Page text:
Improved credit score

A 2019 TransUnion study showed that 68% of consumers who used a debt consolidation loan saw a 20-plus point increase in their credit scores. If you use a debt consolidation loan to pay off high-interest credit card debt, your credit score will likely increase because you’ll improve your debt-to-credit ratio. This ratio, also known as “amounts owed,” makes up 30% of your score.


Consider the following before getting a debt consolidation loan.

Higher long-term costs

When you consolidate your loans, you sign up for a new loan and new terms. This means you might repay your debt for a longer period, paying more interest overall. It’s wise to run the numbers to learn how much it would cost to pay off your debt quickly versus consolidating it into a new loan.

Origination fees

Some lenders charge origination fees, which can be up to 10% of your loan. When comparing lenders, it’s smart to find out whether they charge origination fees and how much they are. 

Sometimes, a lender might seem like a better deal because it offers a low interest rate, but then you realize it has high origination fees. So, when evaluating lenders, ask questions about their fees and costs so you can compare them equally.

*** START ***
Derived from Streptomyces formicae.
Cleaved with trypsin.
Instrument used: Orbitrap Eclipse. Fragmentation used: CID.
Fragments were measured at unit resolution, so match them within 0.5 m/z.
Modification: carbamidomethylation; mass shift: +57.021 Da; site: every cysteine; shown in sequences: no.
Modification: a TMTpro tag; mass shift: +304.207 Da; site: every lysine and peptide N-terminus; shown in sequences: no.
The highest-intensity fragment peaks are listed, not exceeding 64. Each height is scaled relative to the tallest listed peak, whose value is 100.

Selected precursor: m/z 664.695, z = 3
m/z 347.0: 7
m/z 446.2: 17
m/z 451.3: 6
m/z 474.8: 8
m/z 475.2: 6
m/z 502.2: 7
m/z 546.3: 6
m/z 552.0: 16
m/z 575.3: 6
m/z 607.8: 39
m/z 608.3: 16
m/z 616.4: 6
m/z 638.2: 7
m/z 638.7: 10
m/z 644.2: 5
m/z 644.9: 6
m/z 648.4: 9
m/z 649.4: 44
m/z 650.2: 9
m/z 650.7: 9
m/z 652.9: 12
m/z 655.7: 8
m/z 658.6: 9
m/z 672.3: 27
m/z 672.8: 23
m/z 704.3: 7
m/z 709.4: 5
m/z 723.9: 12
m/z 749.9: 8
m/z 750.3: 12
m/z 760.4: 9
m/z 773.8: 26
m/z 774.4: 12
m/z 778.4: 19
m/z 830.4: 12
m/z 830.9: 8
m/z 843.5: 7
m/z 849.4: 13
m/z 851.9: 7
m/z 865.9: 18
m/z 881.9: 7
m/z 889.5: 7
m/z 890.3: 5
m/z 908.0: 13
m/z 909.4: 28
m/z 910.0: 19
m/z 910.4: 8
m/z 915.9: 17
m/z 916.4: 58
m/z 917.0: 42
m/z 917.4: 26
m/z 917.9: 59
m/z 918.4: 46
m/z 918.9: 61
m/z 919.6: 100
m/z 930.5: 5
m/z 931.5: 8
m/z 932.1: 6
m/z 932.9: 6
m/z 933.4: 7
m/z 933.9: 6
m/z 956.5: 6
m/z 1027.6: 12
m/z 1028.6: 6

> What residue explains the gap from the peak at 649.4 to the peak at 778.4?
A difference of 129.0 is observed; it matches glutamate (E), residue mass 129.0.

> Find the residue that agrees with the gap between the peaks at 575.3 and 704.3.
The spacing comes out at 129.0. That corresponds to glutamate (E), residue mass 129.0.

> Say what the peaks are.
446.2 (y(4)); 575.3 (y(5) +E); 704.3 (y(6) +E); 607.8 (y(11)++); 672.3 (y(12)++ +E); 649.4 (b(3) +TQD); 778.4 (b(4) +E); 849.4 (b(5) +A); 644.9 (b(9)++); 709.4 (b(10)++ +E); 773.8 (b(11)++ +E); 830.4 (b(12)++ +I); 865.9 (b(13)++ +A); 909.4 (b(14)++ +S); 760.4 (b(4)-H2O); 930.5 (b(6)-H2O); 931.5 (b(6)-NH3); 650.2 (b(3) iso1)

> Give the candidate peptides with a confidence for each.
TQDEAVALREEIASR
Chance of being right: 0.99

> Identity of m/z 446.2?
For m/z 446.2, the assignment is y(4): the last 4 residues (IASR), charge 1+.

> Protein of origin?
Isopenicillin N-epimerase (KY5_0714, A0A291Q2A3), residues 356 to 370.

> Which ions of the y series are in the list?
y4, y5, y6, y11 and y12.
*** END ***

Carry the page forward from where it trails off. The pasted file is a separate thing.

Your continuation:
The annual percentage rate (APR) on your loan considers the simple interest rate plus fees, such as origination fees. Comparing APRs can give you an apples-to-apples comparison of your loan offers.

Not guaranteed to change habits

Consolidating debt can help reduce monthly payments and streamline your finances, but it doesn’t always change the root cause of debt accumulation. It’s important to take the time to self-reflect and understand why you got into debt in the first place. That way, consolidating your debt can be the first step to your new, financially organized life.

Temporary score drop

Whenever you apply for a debt consolidation loan, a lender will make a hard inquiry on your credit. This causes a temporary score drop of a few points. However, the effects of this drop will wear off over time. If you can pay off high-interest debt with the loan, your score will likely go up once you free up more credit.

Is debt consolidation a good idea for you?

A debt consolidation loan might not be right for every situation. Here are several financial scenarios you might be experiencing and our opinion on whether you should consider a debt consolidation loan as a next step.